United Way goal at halfway mark
‘Parents as teachers’ train this week
By Jennifer Shrader
As its $1.2 million fundraising campaign rounded the half way mark, the United Way of West Georgia took the first steps to start up “BELL: Building Early Learners for Life,” a parents-as-teachers program that will start training parents to ready their pre-school age for school.
The trainers will be out in the community later this month.
“Two of us are grandmothers, so we’ve sort of ‘been there, done that,’ and we know how important it is,” said Wanda Brown, one of four full-time parent educators recently hired by BELL to go into parents’ homes and work with families.
Brown and her fellow local educators, Paige Dixon, Maria Hull and Fran Ford, are among the 40 people on hand this week to receive certification from the “Parents as Teachers” program. Even noneducators who want to implement the program cirriculum must go through training and certification to be able to use it, said Shirley Richards, a trainer from the program’s national institute.
“This (training) was a bigger deal than we realized,” said Alfreda Hyman, Troup BELL coordinator.
The “Parents as Teachers” program, based in St. Louis, is used in all states and eight foreign countries.
Troup County, which received a state grant to start up the program last year, wound up being a regional training site this week with educators and professionals from Georgia and the Southeast coming to LaGrange for certification.
The four educators have about 30 years of experience in their previous fields: juvenile justice, court-appointed special advocates, Twin Cedars and Troup County schools. Also taking part in the training and wanting to implement the program are Troup County pre-kindergarten; First Steps at West Georgia Medical Center; and Success by Six, a United Way of West Georgia-sponsored early learning program.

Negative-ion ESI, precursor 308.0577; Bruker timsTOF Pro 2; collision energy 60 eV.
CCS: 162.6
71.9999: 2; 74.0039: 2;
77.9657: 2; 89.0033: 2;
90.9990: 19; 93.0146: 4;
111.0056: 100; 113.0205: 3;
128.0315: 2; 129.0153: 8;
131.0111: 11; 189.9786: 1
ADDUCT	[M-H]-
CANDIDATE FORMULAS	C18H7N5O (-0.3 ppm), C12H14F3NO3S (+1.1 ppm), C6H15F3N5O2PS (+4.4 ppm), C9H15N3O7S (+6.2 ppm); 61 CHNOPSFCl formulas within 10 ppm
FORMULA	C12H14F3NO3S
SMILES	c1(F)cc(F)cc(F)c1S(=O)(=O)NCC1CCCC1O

The training, which began Monday and ended today, focused on everything from what to expect when entering parents’ homes to physiological studies of the brain. Richards said the program uses studies that show what parts of a child’s brain develop at what times - and what activities can be used to spur that development.
“It’s never too late to start working with your child, but there may be times when certain skills are learned easier,” said Richards, who has been a trainer for the program for 17 years.
Not only do the parent educators show parents activities that can be done with the children, children in the program constantly are screened for developmental delays. The problems then are addressed before the child gets to school and falls behind.
“The first three years of a child’s life can set the tone for the rest of their life,” Richards said.
United Way of West Georgia President Patty Youngblood said the annual fundraising campaign is moving at as good as last year’s pace and the first-time event, Dine United, held before Christmas, brought in about $1,000 in first-time donations and likely will be repeated next year. The campaign has raised about $654,00, 53 percent of its goal.
Donations this year are especially important, with a greater need for social services: food, utility and rent assistance, and financial planning for the tough times.
“It is really starting to get busy now after the first of the year,” said Beth McMillan, director of the local Consumer Credit Counseling office, a United Way agency. “People are calling for evaluation appointments to see if they can get help from a credit counselor or if they really need to file bankrupcy. Bankruptcies are at an all-time high, and foreclosures are still terrible. Mortgage lenders are trying to be more helpful to clients in trouble, but people are drowning in their debt and because the economy is so bad and no one’s jobs are secure, everyone is scared.”
Jennifer Shrader may be reached at firstname.lastname@example.org or at (706) 884-7311, Ext. 236.